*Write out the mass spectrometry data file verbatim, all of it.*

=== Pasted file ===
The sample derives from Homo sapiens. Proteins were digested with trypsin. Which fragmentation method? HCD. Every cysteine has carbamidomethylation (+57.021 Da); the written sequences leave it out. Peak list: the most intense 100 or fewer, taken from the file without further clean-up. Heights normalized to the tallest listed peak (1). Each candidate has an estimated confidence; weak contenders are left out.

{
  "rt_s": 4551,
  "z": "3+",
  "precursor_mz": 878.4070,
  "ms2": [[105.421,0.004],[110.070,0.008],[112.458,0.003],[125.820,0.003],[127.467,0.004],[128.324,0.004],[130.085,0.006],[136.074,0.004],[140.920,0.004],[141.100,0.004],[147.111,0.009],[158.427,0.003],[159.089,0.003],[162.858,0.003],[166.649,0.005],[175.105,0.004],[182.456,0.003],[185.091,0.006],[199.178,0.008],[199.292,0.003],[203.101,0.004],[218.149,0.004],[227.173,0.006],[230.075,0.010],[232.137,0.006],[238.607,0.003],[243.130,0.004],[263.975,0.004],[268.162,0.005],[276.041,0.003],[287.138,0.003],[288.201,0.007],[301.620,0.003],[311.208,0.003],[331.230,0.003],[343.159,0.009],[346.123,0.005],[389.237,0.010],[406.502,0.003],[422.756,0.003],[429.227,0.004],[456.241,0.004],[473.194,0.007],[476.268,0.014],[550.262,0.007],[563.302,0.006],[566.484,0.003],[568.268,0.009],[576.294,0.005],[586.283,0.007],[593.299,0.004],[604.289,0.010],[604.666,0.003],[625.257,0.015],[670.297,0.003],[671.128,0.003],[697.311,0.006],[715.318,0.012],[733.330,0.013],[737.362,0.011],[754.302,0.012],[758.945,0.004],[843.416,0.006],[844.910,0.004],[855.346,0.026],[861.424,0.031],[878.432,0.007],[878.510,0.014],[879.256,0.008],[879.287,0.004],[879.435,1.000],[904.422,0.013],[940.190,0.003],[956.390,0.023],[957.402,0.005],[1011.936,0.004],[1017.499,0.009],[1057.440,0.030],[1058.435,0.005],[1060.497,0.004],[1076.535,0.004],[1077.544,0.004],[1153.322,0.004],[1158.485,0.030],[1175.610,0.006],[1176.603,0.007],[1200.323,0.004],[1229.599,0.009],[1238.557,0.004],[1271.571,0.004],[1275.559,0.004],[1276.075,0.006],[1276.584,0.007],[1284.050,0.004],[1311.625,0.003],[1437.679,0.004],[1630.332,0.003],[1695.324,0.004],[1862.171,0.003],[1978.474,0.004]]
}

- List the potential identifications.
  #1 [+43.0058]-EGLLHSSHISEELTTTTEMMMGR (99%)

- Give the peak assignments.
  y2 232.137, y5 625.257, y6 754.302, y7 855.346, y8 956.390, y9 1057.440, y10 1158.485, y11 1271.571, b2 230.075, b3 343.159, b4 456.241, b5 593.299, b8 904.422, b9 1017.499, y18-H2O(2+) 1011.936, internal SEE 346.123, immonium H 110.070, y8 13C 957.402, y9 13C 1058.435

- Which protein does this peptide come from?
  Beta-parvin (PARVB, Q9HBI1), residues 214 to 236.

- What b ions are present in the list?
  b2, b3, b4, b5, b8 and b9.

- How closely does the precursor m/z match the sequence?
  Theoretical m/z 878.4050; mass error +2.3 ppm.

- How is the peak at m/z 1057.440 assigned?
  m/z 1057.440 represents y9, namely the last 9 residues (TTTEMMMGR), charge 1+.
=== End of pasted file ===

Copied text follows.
The sample derives from Homo sapiens. Proteins were digested with trypsin. Which fragmentation method? HCD. Every cysteine has carbamidomethylation (+57.021 Da); the written sequences leave it out. Peak list: the most intense 100 or fewer, taken from the file without further clean-up. Heights normalized to the tallest listed peak (1). Each candidate has an estimated confidence; weak contenders are left out.

{
  "rt_s": 4551,
  "z": "3+",
  "precursor_mz": 878.4070,
  "ms2": [[105.421,0.004],[110.070,0.008],[112.458,0.003],[125.820,0.003],[127.467,0.004],[128.324,0.004],[130.085,0.006],[136.074,0.004],[140.920,0.004],[141.100,0.004],[147.111,0.009],[158.427,0.003],[159.089,0.003],[162.858,0.003],[166.649,0.005],[175.105,0.004],[182.456,0.003],[185.091,0.006],[199.178,0.008],[199.292,0.003],[203.101,0.004],[218.149,0.004],[227.173,0.006],[230.075,0.010],[232.137,0.006],[238.607,0.003],[243.130,0.004],[263.975,0.004],[268.162,0.005],[276.041,0.003],[287.138,0.003],[288.201,0.007],[301.620,0.003],[311.208,0.003],[331.230,0.003],[343.159,0.009],[346.123,0.005],[389.237,0.010],[406.502,0.003],[422.756,0.003],[429.227,0.004],[456.241,0.004],[473.194,0.007],[476.268,0.014],[550.262,0.007],[563.302,0.006],[566.484,0.003],[568.268,0.009],[576.294,0.005],[586.283,0.007],[593.299,0.004],[604.289,0.010],[604.666,0.003],[625.257,0.015],[670.297,0.003],[671.128,0.003],[697.311,0.006],[715.318,0.012],[733.330,0.013],[737.362,0.011],[754.302,0.012],[758.945,0.004],[843.416,0.006],[844.910,0.004],[855.346,0.026],[861.424,0.031],[878.432,0.007],[878.510,0.014],[879.256,0.008],[879.287,0.004],[879.435,1.000],[904.422,0.013],[940.190,0.003],[956.390,0.023],[957.402,0.005],[1011.936,0.004],[1017.499,0.009],[1057.440,0.030],[1058.435,0.005],[1060.497,0.004],[1076.535,0.004],[1077.544,0.004],[1153.322,0.004],[1158.485,0.030],[1175.610,0.006],[1176.603,0.007],[1200.323,0.004],[1229.599,0.009],[1238.557,0.004],[1271.571,0.004],[1275.559,0.004],[1276.075,0.006],[1276.584,0.007],[1284.050,0.004],[1311.625,0.003],[1437.679,0.004],[1630.332,0.003],[1695.324,0.004],[1862.171,0.003],[1978.474,0.004]]
}

- List the potential identifications.
  #1 [+43.0058]-EGLLHSSHISEELTTTTEMMMGR (99%)

- Give the peak assignments.
  y2 232.137, y5 625.257, y6 754.302, y7 855.346, y8 956.390, y9 1057.440, y10 1158.485, y11 1271.571, b2 230.075, b3 343.159, b4 456.241, b5 593.299, b8 904.422, b9 1017.499, y18-H2O(2+) 1011.936, internal SEE 346.123, immonium H 110.070, y8 13C 957.402, y9 13C 1058.435

- Which protein does this peptide come from?
  Beta-parvin (PARVB, Q9HBI1), residues 214 to 236.

- What b ions are present in the list?
  b2, b3, b4, b5, b8 and b9.

- How closely does the precursor m/z match the sequence?
  Theoretical m/z 878.4050; mass error +2.3 ppm.

- How is the peak at m/z 1057.440 assigned?
  m/z 1057.440 represents y9, namely the last 9 residues (TTTEMMMGR), charge 1+.